DURING THE BRUTAL civil war, the facility sustained heavy damage over the 23-year period of civil unrest that began with the 1980 coup led by Samuel Doe and lasted until 2003. The main hospital, which at five stories is one of the tallest structures in the vicinity, was at one point occupied by rebel forces and used as a machine gun outpost overlooking Tubman Boulevard, a major road linking the Sinkor neighborhood with downtown Monrovia. The hospital was also used at one time by the Red Cross and Medecins Sans Frontieres as a field hospital for the war wounded.
WHEN PRESIDENT ELLEN JOHNSON-SIRLEAF came to office in 2005, serious priority was expressed about healthcare delivery as the government went knocking on the doors of the international community to come to the aid of the ailing medical center.
ORGANIZATIONS LIKE Hospitals of Hope has been committed to helping bring change in Liberia, through sending essential equipment, training hospital staff, and providing patient care.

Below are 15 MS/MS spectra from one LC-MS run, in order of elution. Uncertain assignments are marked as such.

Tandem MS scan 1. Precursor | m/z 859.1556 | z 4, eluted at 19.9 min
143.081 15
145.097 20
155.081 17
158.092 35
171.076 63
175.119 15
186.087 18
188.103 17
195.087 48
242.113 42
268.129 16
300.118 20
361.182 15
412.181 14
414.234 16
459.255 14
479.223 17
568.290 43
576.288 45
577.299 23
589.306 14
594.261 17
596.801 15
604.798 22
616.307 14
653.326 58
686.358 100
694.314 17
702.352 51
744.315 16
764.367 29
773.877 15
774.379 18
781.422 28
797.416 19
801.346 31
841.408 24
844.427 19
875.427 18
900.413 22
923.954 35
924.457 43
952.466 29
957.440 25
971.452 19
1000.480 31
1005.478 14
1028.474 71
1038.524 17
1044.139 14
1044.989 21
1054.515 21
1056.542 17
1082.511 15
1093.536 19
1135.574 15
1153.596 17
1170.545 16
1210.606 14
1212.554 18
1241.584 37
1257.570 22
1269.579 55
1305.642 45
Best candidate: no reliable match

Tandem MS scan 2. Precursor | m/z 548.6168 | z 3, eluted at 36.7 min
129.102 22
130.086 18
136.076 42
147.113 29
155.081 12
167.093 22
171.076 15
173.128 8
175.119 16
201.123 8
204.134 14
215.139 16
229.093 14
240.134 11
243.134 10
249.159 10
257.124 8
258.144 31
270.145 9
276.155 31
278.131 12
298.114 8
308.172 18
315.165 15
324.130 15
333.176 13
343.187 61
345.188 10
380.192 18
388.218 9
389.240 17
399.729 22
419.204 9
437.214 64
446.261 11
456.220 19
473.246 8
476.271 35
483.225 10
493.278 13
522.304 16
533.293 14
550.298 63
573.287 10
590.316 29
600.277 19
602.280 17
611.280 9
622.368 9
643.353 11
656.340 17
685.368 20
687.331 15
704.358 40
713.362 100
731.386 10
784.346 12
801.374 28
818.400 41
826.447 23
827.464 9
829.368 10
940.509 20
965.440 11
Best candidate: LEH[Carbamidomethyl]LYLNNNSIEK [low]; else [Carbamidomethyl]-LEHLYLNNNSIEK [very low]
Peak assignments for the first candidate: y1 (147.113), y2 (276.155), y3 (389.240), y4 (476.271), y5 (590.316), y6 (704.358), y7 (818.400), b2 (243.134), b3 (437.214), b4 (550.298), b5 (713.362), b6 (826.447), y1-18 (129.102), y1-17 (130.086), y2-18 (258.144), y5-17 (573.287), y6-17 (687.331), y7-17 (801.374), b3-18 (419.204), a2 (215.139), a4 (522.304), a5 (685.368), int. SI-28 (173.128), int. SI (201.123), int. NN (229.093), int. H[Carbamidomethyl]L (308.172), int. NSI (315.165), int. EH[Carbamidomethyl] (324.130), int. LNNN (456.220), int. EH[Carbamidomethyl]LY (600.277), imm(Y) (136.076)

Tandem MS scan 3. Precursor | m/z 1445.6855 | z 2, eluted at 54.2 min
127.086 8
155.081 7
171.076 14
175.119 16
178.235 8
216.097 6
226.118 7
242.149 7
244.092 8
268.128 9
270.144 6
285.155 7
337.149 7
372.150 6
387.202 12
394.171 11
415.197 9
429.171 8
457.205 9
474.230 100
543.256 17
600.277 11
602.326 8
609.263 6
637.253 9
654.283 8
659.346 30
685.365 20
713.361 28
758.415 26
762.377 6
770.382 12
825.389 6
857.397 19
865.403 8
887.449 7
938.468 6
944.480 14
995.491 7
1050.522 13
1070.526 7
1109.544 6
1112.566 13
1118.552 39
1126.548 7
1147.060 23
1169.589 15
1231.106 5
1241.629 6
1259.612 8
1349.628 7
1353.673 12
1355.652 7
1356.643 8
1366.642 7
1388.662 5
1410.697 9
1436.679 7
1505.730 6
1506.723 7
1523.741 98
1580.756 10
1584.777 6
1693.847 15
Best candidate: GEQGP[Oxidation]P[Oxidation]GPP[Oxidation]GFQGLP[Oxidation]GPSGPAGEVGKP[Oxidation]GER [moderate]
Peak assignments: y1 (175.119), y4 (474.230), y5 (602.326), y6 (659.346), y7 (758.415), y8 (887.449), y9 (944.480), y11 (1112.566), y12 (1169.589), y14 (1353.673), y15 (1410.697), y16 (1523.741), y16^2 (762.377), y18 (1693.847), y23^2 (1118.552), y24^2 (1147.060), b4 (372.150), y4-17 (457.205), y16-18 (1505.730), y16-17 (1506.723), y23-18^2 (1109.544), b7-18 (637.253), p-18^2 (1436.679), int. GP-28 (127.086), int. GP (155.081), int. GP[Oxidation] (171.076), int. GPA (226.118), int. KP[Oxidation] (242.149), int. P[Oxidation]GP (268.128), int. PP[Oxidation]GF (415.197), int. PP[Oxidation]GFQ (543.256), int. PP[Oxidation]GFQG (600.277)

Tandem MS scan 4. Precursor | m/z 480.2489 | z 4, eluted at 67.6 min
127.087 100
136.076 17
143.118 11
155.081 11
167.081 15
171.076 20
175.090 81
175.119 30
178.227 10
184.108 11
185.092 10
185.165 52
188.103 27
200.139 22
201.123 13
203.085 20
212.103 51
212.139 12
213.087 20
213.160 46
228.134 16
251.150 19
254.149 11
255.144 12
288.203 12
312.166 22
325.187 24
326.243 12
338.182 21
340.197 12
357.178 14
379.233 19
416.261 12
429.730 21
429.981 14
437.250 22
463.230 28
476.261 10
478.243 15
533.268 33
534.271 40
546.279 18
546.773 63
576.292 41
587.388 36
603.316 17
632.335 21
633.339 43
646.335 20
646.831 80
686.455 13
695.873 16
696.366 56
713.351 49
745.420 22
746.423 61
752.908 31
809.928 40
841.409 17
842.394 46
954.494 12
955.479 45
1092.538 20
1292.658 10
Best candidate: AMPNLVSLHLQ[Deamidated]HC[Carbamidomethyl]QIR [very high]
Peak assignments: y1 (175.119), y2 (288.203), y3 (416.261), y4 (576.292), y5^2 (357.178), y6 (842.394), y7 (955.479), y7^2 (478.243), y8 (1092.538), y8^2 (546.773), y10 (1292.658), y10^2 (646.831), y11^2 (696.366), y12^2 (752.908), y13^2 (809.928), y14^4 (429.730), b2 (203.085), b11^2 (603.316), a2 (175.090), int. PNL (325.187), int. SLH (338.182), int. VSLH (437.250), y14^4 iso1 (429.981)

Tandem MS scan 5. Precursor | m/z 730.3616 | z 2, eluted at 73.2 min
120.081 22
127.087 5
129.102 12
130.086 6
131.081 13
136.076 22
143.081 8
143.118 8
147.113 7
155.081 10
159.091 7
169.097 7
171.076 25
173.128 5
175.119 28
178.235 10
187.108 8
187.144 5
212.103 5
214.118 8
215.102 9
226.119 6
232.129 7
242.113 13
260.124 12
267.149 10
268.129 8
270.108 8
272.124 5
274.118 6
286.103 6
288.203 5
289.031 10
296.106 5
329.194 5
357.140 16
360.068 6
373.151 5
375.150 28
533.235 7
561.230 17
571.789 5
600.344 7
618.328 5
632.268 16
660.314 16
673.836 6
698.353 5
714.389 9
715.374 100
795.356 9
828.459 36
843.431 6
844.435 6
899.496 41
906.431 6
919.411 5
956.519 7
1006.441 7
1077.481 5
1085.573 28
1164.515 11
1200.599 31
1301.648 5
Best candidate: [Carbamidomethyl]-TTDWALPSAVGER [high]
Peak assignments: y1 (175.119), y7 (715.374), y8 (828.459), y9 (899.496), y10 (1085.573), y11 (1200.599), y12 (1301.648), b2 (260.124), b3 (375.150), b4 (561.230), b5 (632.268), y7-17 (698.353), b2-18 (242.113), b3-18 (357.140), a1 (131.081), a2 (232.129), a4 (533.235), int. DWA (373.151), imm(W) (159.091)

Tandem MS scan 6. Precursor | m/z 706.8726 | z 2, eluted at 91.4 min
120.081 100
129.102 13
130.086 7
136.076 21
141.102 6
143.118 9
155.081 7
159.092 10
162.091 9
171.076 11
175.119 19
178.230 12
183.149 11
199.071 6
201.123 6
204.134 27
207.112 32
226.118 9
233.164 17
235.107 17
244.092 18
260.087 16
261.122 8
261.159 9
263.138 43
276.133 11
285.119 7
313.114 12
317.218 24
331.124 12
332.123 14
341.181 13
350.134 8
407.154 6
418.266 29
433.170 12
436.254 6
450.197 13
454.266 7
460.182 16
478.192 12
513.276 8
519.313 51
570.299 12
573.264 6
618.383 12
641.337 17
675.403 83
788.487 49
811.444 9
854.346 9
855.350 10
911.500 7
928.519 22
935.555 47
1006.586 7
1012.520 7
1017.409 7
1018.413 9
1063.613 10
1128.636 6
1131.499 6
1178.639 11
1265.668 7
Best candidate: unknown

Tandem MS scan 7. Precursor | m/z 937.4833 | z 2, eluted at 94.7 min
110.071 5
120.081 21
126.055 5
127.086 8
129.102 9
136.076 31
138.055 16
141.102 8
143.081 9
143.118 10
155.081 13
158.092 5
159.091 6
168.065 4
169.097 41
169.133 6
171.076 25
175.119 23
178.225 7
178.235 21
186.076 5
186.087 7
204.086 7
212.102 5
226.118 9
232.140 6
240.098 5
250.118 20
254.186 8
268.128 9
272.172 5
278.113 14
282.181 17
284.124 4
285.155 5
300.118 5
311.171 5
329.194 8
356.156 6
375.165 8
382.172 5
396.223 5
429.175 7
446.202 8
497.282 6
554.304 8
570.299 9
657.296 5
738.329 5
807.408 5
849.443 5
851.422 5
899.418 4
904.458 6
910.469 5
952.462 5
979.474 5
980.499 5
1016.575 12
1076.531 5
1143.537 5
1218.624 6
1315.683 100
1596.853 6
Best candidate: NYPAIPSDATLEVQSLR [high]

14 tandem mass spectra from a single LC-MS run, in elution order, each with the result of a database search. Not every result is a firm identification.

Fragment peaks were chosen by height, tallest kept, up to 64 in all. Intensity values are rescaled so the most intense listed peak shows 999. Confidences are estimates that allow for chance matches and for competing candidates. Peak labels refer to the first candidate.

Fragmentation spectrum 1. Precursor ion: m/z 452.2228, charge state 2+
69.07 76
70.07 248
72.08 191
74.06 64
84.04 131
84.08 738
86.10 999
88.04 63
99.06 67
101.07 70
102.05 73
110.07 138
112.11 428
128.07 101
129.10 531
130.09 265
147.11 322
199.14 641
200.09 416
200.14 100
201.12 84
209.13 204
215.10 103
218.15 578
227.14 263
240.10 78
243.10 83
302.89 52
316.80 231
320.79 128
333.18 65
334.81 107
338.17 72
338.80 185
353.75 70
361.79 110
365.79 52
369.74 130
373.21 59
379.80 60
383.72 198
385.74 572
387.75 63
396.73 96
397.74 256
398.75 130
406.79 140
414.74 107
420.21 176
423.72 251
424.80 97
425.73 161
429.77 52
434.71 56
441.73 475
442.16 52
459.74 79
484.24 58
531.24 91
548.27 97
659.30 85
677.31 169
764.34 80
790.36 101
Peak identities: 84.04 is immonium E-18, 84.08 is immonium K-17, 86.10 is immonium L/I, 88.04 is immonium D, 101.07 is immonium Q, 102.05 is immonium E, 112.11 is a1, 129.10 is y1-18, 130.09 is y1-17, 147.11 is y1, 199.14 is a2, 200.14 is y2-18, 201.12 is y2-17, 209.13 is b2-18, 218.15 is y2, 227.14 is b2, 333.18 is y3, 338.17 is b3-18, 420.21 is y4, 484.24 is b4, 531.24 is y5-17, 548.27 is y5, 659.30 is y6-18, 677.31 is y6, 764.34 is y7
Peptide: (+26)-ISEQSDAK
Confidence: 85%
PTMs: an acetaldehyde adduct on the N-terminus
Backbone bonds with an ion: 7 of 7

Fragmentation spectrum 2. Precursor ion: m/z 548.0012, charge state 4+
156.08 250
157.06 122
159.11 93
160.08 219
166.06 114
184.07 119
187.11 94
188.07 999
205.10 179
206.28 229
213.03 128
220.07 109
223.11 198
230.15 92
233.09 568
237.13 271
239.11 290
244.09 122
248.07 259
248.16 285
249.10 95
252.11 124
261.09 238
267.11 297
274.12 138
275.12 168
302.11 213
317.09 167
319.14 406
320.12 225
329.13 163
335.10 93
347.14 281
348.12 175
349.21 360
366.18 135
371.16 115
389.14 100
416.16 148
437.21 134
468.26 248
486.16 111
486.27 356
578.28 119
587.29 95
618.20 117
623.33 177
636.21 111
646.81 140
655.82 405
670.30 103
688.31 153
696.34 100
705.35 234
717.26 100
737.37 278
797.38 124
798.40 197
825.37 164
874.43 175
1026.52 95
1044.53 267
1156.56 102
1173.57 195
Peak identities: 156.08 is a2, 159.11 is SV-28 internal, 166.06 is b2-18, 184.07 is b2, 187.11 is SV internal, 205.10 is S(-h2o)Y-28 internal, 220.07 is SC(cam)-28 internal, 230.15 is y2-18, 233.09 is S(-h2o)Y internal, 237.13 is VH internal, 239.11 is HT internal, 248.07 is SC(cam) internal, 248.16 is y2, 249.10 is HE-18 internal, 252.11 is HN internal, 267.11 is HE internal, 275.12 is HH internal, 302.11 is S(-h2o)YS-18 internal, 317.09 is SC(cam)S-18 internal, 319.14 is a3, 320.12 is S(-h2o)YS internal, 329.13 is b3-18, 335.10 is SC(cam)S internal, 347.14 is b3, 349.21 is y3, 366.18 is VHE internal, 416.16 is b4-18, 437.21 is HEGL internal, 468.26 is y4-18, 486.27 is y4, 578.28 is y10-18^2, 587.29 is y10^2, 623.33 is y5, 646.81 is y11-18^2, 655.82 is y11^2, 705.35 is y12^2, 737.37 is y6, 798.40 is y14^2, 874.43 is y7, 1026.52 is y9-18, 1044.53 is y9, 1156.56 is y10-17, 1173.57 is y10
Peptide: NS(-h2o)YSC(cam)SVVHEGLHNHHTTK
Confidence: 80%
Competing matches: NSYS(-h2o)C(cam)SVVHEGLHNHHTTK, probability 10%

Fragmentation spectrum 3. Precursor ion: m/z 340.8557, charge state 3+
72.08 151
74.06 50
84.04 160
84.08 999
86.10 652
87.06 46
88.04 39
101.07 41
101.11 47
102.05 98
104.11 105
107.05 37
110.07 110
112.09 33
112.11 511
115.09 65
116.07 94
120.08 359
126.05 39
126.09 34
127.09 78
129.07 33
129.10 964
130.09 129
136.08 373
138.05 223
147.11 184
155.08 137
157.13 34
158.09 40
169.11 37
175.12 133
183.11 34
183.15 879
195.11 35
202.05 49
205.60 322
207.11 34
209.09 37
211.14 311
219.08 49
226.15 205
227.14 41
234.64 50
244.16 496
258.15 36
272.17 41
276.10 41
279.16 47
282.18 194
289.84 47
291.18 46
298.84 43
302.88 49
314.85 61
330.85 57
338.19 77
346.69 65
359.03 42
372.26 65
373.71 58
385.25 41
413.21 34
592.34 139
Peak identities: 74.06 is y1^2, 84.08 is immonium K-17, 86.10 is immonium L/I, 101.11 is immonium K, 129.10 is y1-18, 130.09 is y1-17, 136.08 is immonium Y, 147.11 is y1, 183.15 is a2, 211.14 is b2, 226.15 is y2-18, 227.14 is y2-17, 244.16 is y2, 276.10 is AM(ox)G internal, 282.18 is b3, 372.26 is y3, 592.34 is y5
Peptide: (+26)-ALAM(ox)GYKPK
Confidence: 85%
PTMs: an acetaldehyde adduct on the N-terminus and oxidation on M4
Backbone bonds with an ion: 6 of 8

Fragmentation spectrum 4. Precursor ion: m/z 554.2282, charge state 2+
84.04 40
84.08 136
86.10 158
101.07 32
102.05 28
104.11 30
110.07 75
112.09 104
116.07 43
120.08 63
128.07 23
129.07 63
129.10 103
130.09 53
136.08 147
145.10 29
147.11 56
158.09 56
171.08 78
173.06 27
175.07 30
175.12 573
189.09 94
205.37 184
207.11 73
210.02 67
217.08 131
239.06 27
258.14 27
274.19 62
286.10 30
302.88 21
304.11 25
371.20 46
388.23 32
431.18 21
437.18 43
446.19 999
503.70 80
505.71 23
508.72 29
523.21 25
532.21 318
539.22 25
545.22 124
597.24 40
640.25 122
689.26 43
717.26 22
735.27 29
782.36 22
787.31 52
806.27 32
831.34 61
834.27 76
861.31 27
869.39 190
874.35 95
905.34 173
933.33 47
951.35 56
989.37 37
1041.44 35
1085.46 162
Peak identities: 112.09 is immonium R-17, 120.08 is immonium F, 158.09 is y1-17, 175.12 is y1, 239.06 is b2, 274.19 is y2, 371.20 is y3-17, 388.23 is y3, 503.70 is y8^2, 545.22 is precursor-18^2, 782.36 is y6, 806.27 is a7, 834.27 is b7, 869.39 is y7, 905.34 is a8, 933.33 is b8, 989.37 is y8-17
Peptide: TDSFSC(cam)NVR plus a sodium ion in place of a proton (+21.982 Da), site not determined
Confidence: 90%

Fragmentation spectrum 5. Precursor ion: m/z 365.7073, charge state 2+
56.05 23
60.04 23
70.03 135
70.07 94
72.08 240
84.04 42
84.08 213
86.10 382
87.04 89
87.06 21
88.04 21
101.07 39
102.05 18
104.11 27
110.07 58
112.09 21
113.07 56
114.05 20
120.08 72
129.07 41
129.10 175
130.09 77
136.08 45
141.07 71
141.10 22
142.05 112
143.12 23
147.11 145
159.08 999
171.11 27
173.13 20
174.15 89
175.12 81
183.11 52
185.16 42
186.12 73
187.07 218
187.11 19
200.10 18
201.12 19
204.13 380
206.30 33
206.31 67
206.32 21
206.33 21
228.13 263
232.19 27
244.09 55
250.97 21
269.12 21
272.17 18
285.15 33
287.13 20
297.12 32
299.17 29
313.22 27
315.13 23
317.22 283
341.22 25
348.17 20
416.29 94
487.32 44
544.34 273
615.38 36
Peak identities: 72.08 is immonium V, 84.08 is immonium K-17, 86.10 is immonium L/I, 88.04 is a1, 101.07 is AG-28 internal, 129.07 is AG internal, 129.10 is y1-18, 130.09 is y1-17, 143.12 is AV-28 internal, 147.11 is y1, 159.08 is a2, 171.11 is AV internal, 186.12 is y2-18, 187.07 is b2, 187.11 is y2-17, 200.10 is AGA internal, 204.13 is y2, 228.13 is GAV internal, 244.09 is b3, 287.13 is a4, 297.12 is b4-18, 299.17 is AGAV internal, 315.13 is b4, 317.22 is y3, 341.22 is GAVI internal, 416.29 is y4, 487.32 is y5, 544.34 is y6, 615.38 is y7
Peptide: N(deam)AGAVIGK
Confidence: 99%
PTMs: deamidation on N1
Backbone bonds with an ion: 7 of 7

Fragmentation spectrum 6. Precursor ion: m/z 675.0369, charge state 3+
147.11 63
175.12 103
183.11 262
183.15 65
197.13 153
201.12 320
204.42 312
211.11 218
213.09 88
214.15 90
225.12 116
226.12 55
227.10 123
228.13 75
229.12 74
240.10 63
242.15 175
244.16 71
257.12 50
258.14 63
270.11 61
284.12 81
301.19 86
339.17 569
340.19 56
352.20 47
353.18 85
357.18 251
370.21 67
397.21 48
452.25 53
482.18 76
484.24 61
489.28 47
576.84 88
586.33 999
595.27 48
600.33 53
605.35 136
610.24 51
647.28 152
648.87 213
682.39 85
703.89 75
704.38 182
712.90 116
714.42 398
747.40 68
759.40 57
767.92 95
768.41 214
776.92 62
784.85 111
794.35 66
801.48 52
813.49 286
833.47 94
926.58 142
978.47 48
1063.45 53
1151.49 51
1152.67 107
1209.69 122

THE US-BASED MOUNT SINAI GLOBAL HEALTH TRAINING CENTER has also been instrumental and active in post-conflict health sector development and supporting clinical operations and medical education at the facility.
TOGETHER WITH its in-country partner, Health Education and Relief Through Teaching (HEARTT) and other partner institutions, the organization has been working to redevelop the Emergency Medical, Pediatrics, Internal Medicine, Psychiatry and other Specialty Services within the country. Partners include Yale, Brown, University of Chicago, University of Maryland, University of Wisconsin, University of Massachusetts, Stanford, and McGill. Residents have participated in supporting active clinical operations, leading multidisciplinary health care teams on clinical rounds, teaching at both the medical school and graduate medical education levels, developing nursing education, and establishing practice care guidelines.